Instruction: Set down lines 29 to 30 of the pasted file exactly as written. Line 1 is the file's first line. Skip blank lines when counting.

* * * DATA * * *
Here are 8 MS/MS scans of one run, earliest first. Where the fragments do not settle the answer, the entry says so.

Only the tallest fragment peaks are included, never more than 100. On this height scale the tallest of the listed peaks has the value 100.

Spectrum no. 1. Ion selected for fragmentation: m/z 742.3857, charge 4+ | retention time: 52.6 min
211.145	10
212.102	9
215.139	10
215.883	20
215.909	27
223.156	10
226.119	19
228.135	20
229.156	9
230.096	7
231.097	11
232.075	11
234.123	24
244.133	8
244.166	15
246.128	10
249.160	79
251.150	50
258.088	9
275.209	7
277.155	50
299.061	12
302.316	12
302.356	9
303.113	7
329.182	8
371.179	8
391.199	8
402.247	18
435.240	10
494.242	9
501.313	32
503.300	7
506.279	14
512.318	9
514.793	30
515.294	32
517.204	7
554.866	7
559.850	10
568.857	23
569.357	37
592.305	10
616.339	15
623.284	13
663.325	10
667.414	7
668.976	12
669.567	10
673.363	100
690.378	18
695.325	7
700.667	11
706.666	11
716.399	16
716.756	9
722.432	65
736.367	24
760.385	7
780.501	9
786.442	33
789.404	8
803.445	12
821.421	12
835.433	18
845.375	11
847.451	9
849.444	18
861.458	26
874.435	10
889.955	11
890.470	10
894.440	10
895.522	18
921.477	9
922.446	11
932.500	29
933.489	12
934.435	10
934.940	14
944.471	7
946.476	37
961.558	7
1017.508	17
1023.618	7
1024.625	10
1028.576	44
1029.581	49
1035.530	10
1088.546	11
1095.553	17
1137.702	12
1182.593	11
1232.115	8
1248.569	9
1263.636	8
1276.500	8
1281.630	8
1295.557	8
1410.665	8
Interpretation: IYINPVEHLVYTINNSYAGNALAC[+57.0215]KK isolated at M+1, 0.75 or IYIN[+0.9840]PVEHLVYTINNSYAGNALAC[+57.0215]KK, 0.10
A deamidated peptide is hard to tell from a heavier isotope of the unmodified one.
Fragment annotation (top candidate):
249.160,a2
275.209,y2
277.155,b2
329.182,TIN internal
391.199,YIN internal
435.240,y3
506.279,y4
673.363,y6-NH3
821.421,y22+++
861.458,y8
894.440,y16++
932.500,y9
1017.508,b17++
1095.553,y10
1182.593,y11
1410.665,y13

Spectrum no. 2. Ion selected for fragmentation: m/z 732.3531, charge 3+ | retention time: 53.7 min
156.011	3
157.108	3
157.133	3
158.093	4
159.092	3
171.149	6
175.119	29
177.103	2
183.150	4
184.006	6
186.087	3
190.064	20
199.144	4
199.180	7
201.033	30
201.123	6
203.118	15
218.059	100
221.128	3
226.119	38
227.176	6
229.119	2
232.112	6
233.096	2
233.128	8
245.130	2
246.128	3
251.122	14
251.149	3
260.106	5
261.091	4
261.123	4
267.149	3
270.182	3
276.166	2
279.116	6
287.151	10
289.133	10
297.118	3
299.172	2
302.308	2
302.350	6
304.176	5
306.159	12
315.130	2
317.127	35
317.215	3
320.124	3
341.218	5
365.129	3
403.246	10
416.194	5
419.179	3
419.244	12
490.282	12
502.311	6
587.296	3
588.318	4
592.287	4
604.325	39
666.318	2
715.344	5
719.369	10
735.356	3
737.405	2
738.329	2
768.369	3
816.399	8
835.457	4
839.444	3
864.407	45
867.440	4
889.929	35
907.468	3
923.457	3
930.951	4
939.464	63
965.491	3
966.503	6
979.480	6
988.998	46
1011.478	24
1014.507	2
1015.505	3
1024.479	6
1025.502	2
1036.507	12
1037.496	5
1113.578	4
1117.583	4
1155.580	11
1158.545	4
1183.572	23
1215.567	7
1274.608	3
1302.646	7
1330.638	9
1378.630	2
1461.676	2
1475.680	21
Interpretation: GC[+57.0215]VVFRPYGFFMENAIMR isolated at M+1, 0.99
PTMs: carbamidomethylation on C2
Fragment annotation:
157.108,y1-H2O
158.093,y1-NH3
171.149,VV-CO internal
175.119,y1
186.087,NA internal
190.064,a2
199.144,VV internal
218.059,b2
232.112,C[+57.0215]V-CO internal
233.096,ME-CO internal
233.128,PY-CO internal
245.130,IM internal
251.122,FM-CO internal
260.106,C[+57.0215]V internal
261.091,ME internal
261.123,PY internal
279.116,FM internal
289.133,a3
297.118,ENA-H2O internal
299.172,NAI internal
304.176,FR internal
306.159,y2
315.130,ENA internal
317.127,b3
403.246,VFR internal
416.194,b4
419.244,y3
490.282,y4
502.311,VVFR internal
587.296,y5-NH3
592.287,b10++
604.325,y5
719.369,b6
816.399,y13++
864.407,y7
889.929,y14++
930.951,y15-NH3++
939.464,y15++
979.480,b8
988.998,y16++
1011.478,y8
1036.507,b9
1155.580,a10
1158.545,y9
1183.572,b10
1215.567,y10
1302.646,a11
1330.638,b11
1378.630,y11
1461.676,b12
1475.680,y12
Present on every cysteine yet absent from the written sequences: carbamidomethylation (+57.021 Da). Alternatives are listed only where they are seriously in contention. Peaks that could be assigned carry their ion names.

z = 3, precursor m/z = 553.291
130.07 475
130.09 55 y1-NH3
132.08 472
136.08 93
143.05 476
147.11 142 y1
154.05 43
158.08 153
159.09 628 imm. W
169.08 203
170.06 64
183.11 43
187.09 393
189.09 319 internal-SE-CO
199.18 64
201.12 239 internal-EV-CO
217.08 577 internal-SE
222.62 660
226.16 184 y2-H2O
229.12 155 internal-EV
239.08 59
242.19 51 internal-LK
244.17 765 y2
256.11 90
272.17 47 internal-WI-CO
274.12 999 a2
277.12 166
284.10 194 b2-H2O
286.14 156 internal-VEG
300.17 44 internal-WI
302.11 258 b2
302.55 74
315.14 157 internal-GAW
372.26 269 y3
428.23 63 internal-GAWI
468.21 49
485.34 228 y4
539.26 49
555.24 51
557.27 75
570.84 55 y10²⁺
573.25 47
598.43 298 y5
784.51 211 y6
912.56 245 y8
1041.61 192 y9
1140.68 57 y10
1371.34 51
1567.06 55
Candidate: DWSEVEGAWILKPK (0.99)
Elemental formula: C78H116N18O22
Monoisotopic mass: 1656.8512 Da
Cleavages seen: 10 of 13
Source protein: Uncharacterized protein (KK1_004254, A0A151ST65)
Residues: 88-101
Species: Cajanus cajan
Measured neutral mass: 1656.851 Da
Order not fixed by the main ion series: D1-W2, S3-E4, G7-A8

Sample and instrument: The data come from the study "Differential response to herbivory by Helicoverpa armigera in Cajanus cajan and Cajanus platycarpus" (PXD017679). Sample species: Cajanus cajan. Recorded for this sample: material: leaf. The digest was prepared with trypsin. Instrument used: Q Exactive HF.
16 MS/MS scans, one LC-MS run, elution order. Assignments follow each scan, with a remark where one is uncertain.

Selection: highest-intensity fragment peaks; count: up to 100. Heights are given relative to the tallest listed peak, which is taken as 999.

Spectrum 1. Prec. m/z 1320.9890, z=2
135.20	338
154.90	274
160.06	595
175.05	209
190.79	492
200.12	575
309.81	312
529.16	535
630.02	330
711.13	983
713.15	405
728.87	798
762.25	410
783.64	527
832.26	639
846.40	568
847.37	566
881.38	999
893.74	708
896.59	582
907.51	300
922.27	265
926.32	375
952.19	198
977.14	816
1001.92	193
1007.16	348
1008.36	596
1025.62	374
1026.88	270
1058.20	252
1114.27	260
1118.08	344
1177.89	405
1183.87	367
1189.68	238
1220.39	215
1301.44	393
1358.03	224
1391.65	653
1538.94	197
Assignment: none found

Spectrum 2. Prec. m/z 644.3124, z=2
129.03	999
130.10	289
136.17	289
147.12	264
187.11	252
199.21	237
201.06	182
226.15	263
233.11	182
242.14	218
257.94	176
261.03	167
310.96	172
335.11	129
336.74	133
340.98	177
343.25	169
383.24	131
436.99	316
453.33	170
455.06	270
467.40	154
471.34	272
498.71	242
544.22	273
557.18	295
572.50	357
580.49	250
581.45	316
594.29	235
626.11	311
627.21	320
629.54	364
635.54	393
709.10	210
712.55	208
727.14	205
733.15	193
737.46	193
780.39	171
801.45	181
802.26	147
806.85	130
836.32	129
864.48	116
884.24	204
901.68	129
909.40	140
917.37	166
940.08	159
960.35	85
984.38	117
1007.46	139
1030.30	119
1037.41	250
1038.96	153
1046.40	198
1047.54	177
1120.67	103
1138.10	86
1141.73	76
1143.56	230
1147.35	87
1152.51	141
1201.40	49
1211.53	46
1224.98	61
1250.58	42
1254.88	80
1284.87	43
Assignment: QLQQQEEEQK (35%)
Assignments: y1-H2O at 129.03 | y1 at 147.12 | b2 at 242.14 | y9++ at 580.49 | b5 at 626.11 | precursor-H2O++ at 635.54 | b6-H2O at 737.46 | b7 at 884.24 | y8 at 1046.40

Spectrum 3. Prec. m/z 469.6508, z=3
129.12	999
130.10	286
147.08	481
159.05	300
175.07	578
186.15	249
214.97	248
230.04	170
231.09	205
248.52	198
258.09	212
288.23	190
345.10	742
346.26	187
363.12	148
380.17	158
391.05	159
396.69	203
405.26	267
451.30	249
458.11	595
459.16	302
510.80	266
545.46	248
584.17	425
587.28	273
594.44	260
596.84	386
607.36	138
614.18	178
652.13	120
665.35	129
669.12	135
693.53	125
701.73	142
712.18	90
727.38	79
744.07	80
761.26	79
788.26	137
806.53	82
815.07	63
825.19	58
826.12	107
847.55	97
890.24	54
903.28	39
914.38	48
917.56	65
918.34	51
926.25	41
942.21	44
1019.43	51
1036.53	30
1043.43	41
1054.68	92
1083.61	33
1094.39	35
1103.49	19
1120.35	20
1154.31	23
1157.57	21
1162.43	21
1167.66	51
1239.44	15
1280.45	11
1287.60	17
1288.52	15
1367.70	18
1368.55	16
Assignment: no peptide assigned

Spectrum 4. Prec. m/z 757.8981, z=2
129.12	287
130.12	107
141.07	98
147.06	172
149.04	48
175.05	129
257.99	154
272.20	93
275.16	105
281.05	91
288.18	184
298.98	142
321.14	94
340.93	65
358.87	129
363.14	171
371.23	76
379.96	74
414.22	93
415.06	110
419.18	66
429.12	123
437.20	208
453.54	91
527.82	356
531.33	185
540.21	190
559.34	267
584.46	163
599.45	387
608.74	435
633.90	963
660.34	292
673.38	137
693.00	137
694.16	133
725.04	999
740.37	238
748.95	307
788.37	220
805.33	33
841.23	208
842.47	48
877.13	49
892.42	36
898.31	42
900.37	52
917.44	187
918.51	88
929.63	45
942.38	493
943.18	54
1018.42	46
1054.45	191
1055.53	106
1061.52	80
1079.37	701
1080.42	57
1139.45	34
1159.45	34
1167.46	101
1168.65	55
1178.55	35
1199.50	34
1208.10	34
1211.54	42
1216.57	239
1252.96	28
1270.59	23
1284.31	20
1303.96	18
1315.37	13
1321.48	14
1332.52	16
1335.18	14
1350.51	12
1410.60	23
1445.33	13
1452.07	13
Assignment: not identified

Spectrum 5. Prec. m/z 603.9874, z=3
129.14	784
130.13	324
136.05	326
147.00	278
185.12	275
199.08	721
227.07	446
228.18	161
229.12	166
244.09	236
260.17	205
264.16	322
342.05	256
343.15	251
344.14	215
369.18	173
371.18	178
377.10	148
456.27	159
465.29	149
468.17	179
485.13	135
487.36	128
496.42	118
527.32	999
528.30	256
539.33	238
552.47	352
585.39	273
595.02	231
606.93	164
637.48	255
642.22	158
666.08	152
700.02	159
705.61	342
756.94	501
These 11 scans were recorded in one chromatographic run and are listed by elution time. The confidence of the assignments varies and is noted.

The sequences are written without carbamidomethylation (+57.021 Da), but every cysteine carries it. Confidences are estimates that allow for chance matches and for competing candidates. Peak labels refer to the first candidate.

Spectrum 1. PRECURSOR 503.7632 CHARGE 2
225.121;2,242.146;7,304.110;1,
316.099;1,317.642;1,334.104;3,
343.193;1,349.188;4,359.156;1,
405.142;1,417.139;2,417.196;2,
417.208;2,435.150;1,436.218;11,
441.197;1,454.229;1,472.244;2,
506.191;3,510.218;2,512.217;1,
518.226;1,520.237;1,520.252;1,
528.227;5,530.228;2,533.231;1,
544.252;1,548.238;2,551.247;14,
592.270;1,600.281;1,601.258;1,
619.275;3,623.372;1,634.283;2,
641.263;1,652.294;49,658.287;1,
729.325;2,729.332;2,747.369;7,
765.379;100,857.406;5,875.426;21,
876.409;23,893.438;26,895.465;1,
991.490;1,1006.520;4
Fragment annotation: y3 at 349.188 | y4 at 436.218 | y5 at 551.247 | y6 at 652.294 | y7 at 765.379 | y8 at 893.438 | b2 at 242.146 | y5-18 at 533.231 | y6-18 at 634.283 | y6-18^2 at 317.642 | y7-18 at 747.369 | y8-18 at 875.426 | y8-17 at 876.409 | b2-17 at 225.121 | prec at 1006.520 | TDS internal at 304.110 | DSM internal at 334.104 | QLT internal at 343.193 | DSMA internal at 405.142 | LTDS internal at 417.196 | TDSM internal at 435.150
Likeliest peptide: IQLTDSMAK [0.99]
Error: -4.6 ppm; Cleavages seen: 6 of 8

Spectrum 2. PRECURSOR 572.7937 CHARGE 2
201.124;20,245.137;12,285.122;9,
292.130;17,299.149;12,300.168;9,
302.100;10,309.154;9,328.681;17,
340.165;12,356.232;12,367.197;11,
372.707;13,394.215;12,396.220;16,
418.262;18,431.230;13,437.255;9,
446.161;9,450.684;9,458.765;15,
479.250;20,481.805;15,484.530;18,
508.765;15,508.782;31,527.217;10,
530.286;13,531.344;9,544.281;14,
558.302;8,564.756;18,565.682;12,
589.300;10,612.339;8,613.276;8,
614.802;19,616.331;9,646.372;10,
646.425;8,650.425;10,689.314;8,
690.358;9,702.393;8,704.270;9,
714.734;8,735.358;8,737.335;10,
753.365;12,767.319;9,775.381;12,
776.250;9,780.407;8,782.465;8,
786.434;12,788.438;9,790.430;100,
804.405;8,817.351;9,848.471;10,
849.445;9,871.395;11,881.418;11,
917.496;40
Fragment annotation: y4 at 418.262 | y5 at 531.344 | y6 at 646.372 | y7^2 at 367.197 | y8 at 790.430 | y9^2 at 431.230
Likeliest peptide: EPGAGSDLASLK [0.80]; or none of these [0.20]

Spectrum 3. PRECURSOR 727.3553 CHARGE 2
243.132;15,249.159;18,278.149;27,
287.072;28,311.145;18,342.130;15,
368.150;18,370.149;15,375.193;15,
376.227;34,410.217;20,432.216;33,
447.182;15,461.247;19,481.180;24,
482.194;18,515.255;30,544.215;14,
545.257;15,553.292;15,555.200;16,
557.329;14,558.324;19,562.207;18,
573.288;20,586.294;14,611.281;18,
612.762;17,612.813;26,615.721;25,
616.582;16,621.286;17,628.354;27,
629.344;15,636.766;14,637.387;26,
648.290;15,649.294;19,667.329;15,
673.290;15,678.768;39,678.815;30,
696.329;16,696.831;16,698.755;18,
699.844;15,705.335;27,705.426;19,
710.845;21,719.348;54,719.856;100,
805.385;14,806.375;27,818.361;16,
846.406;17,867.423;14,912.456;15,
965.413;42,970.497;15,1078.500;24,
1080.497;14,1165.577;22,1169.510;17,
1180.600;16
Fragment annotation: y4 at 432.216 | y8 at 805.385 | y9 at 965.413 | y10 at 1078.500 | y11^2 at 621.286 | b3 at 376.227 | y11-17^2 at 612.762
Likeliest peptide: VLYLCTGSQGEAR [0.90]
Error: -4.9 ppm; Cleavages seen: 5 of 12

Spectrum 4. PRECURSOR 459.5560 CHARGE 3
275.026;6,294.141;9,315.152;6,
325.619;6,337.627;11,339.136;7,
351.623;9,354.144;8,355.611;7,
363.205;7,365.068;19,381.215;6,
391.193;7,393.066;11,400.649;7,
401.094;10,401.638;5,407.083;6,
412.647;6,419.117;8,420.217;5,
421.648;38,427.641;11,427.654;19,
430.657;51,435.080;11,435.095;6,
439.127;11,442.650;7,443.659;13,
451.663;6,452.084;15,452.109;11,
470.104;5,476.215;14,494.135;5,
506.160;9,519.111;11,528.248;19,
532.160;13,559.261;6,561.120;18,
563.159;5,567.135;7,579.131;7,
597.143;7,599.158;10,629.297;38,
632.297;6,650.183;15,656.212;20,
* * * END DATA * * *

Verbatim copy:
329.182	8
371.179	8